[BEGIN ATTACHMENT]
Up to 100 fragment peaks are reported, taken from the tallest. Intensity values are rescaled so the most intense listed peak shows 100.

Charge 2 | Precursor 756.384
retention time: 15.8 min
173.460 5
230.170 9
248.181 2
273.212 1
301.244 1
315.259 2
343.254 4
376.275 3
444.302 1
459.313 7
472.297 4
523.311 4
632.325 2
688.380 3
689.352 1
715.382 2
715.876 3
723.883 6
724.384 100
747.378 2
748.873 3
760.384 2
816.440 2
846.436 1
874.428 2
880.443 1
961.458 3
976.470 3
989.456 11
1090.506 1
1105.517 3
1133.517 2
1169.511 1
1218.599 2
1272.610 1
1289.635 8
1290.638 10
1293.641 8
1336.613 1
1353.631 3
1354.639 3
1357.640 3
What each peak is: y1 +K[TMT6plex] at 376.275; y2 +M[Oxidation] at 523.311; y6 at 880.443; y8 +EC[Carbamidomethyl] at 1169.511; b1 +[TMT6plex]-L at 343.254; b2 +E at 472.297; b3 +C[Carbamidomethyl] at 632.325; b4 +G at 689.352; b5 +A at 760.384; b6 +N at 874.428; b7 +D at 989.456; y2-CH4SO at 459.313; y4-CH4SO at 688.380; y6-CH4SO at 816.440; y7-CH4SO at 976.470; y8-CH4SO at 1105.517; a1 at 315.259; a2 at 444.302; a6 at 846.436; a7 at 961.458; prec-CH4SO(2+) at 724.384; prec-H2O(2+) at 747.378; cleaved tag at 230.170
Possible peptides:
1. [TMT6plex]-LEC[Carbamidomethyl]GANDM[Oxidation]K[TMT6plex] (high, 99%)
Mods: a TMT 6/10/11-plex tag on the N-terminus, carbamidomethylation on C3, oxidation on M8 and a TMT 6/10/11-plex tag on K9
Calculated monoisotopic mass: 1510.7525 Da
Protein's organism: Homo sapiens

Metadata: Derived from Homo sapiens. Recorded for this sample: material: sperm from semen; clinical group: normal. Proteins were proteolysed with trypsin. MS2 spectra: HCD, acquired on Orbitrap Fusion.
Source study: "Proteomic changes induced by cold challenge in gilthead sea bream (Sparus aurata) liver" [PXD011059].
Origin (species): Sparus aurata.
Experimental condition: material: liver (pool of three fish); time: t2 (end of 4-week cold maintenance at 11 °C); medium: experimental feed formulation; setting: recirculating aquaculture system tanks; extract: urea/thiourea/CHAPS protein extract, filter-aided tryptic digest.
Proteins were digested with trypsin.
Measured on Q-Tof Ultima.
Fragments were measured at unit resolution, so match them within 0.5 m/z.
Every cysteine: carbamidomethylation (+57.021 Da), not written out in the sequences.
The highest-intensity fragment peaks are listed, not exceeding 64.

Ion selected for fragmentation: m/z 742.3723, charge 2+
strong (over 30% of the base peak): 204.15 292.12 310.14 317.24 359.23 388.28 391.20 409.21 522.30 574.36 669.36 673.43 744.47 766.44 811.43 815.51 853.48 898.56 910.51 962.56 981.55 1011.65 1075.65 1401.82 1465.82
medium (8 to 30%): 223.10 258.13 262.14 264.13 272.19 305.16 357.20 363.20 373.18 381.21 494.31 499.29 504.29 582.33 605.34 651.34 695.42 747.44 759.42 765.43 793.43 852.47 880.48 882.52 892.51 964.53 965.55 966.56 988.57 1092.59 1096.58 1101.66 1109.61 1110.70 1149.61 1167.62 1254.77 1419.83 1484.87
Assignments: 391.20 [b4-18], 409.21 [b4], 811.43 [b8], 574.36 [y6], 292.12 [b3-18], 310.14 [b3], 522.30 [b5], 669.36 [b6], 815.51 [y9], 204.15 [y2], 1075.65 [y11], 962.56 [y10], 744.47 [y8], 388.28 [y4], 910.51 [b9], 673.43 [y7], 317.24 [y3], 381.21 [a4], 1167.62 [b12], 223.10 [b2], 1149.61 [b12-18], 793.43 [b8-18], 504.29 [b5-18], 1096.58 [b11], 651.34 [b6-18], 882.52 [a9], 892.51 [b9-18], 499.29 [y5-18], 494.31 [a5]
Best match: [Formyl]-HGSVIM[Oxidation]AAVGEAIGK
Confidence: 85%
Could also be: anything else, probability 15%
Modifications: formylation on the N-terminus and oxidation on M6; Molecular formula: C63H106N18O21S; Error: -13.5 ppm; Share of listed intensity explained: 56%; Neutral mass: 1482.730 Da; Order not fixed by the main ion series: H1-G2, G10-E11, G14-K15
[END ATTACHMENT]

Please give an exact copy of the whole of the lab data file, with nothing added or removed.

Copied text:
Up to 100 fragment peaks are reported, taken from the tallest. Intensity values are rescaled so the most intense listed peak shows 100.

Charge 2 | Precursor 756.384
retention time: 15.8 min
173.460 5
230.170 9
248.181 2
273.212 1
301.244 1
315.259 2
343.254 4
376.275 3
444.302 1
459.313 7
472.297 4
523.311 4
632.325 2
688.380 3
689.352 1
715.382 2
715.876 3
723.883 6
724.384 100
747.378 2
748.873 3
760.384 2
816.440 2
846.436 1
874.428 2
880.443 1
961.458 3
976.470 3
989.456 11
1090.506 1
1105.517 3
1133.517 2
1169.511 1
1218.599 2
1272.610 1
1289.635 8
1290.638 10
1293.641 8
1336.613 1
1353.631 3
1354.639 3
1357.640 3
What each peak is: y1 +K[TMT6plex] at 376.275; y2 +M[Oxidation] at 523.311; y6 at 880.443; y8 +EC[Carbamidomethyl] at 1169.511; b1 +[TMT6plex]-L at 343.254; b2 +E at 472.297; b3 +C[Carbamidomethyl] at 632.325; b4 +G at 689.352; b5 +A at 760.384; b6 +N at 874.428; b7 +D at 989.456; y2-CH4SO at 459.313; y4-CH4SO at 688.380; y6-CH4SO at 816.440; y7-CH4SO at 976.470; y8-CH4SO at 1105.517; a1 at 315.259; a2 at 444.302; a6 at 846.436; a7 at 961.458; prec-CH4SO(2+) at 724.384; prec-H2O(2+) at 747.378; cleaved tag at 230.170
Possible peptides:
1. [TMT6plex]-LEC[Carbamidomethyl]GANDM[Oxidation]K[TMT6plex] (high, 99%)
Mods: a TMT 6/10/11-plex tag on the N-terminus, carbamidomethylation on C3, oxidation on M8 and a TMT 6/10/11-plex tag on K9
Calculated monoisotopic mass: 1510.7525 Da
Protein's organism: Homo sapiens

Metadata: Derived from Homo sapiens. Recorded for this sample: material: sperm from semen; clinical group: normal. Proteins were proteolysed with trypsin. MS2 spectra: HCD, acquired on Orbitrap Fusion.
Source study: "Proteomic changes induced by cold challenge in gilthead sea bream (Sparus aurata) liver" [PXD011059].
Origin (species): Sparus aurata.
Experimental condition: material: liver (pool of three fish); time: t2 (end of 4-week cold maintenance at 11 °C); medium: experimental feed formulation; setting: recirculating aquaculture system tanks; extract: urea/thiourea/CHAPS protein extract, filter-aided tryptic digest.
Proteins were digested with trypsin.
Measured on Q-Tof Ultima.
Fragments were measured at unit resolution, so match them within 0.5 m/z.
Every cysteine: carbamidomethylation (+57.021 Da), not written out in the sequences.
The highest-intensity fragment peaks are listed, not exceeding 64.

Ion selected for fragmentation: m/z 742.3723, charge 2+
strong (over 30% of the base peak): 204.15 292.12 310.14 317.24 359.23 388.28 391.20 409.21 522.30 574.36 669.36 673.43 744.47 766.44 811.43 815.51 853.48 898.56 910.51 962.56 981.55 1011.65 1075.65 1401.82 1465.82
medium (8 to 30%): 223.10 258.13 262.14 264.13 272.19 305.16 357.20 363.20 373.18 381.21 494.31 499.29 504.29 582.33 605.34 651.34 695.42 747.44 759.42 765.43 793.43 852.47 880.48 882.52 892.51 964.53 965.55 966.56 988.57 1092.59 1096.58 1101.66 1109.61 1110.70 1149.61 1167.62 1254.77 1419.83 1484.87
Assignments: 391.20 [b4-18], 409.21 [b4], 811.43 [b8], 574.36 [y6], 292.12 [b3-18], 310.14 [b3], 522.30 [b5], 669.36 [b6], 815.51 [y9], 204.15 [y2], 1075.65 [y11], 962.56 [y10], 744.47 [y8], 388.28 [y4], 910.51 [b9], 673.43 [y7], 317.24 [y3], 381.21 [a4], 1167.62 [b12], 223.10 [b2], 1149.61 [b12-18], 793.43 [b8-18], 504.29 [b5-18], 1096.58 [b11], 651.34 [b6-18], 882.52 [a9], 892.51 [b9-18], 499.29 [y5-18], 494.31 [a5]
Best match: [Formyl]-HGSVIM[Oxidation]AAVGEAIGK
Confidence: 85%
Could also be: anything else, probability 15%
Modifications: formylation on the N-terminus and oxidation on M6; Molecular formula: C63H106N18O21S; Error: -13.5 ppm; Share of listed intensity explained: 56%; Neutral mass: 1482.730 Da; Order not fixed by the main ion series: H1-G2, G10-E11, G14-K15